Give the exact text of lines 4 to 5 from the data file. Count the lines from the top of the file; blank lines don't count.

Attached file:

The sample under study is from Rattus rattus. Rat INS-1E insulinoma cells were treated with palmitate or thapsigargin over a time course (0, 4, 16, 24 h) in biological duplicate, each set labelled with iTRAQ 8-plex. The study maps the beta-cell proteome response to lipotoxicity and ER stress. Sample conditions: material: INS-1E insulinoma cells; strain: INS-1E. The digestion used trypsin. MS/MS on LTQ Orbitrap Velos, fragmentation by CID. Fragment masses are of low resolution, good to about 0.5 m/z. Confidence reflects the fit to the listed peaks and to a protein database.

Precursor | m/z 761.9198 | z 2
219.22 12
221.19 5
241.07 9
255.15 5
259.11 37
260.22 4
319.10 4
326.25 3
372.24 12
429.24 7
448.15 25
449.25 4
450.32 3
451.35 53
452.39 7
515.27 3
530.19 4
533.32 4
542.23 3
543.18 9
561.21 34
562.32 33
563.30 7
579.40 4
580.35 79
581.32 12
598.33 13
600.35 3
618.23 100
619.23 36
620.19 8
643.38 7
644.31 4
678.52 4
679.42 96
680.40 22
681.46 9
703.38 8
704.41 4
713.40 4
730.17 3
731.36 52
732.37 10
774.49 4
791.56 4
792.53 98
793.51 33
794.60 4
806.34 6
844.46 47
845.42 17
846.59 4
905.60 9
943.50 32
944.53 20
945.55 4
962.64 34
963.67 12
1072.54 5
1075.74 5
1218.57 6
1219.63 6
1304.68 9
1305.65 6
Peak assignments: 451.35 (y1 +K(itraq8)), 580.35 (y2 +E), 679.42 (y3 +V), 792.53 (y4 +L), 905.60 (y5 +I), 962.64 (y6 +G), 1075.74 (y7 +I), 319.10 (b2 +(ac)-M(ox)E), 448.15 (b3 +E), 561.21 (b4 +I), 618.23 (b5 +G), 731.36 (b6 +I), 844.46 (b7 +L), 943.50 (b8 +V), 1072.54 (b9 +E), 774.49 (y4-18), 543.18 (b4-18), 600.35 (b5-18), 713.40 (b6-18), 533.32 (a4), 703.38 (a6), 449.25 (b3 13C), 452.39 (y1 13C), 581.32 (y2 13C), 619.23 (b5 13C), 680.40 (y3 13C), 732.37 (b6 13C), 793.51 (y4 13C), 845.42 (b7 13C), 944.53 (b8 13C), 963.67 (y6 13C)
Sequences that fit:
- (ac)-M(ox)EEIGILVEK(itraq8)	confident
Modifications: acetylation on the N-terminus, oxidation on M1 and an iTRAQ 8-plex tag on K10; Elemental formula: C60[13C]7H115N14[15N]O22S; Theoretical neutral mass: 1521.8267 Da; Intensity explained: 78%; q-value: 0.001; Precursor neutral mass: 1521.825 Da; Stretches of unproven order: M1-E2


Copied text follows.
221.19 5
241.07 9